Yep, it's true. Just found out on Friday that a new employee in our retirement home is vegan. Unfortunately we'll rarely work together as our shifts are different, but just knowing that I'm no longer the only vegan at work is sweet to say the least. Now I have no idea why this person is vegan (health, environment, ethics), how long she's been vegan, her theoretical inclinations (she could be a draconian Francione-inspired absolutist abolitionist* for all I know, snort), or even if she's a person I'd like. That's to say, we wouldn't necessarily get along just because we're both vegan.
But no matter. The fact that there will now be two of us may just double the impact. Because while I haven't "converted" anyone at work over the past five years, I HAVE normalized veganism for them. That is, they now know someone who's vegan (even if they don't work in my department), have asked questions about being vegan (including the perennially popular But where do you get your protein?), and are aware of at least one person bucking the status quo when it comes to animal consumption, and piping up whenever she hears a self-serving Mmm... bacon.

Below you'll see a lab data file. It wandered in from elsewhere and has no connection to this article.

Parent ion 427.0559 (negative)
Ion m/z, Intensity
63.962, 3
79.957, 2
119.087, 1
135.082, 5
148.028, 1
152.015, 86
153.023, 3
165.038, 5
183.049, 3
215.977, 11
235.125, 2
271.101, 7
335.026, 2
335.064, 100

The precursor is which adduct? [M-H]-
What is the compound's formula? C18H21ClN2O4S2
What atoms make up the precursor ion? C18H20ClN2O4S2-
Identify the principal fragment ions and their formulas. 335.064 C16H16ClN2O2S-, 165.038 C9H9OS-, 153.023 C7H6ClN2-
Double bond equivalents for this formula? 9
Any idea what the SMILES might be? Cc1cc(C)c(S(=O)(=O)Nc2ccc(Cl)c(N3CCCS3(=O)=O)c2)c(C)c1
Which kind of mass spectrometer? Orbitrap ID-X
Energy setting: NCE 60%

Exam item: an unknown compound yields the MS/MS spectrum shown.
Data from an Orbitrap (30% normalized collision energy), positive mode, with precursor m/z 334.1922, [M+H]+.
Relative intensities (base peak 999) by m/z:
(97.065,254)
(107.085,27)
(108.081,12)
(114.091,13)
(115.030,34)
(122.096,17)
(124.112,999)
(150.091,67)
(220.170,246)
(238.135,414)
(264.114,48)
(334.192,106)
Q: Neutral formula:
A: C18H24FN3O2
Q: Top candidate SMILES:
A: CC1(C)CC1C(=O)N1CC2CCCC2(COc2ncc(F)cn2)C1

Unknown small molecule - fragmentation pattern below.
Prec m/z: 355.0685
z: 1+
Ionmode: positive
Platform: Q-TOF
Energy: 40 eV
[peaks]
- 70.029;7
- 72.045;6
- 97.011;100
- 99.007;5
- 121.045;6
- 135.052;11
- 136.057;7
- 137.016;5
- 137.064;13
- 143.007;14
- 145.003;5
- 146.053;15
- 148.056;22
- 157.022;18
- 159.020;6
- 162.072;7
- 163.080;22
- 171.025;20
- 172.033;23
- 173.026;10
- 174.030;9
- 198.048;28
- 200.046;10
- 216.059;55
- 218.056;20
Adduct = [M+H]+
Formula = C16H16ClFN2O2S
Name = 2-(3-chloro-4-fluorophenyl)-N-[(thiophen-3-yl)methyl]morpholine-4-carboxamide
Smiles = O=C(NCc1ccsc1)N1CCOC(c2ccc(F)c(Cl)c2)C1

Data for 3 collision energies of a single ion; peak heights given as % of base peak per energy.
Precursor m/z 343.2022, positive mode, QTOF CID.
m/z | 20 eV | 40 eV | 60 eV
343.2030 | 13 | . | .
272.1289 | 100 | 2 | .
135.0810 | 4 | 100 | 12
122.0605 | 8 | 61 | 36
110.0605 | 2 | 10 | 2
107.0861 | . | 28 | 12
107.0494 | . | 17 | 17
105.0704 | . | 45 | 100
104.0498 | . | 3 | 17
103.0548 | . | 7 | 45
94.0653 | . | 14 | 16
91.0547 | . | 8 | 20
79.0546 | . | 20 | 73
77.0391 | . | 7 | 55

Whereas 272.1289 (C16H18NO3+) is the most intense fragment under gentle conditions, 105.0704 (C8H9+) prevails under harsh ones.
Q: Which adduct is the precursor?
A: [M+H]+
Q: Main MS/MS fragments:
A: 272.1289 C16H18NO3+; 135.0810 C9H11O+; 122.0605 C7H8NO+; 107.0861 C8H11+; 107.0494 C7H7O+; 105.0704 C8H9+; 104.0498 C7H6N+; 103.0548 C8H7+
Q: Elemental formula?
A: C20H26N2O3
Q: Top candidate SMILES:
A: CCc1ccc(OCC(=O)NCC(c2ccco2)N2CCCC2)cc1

But doesn't everyone know a vegan by now? Perhaps, and in a bigger city this wouldn't even warrant a post. However, I live in a small town (population under 25,000) with strong rural roots and not much history of questioning animal exploitation. And the home where I work is a Christian one (a bit of a conflict of interest for me as I don't identify as Christian), where hierarchy and human supremacy have an even stronger ideological foothold than in the secular world. So I see it as even more significant that in this small town and this small workplace there are now two of us living and modeling a do as little harm to other animals as you can ethic. Can't wait to welcome her, and to see what unfolds! :)
p.s. in the wake of the Paris attacks, here's a thoughtful and insightful look by Andrew Kirschner at how all lives don't matter
* for the record, and if labels matter, I consider myself a pragmatic abolitionist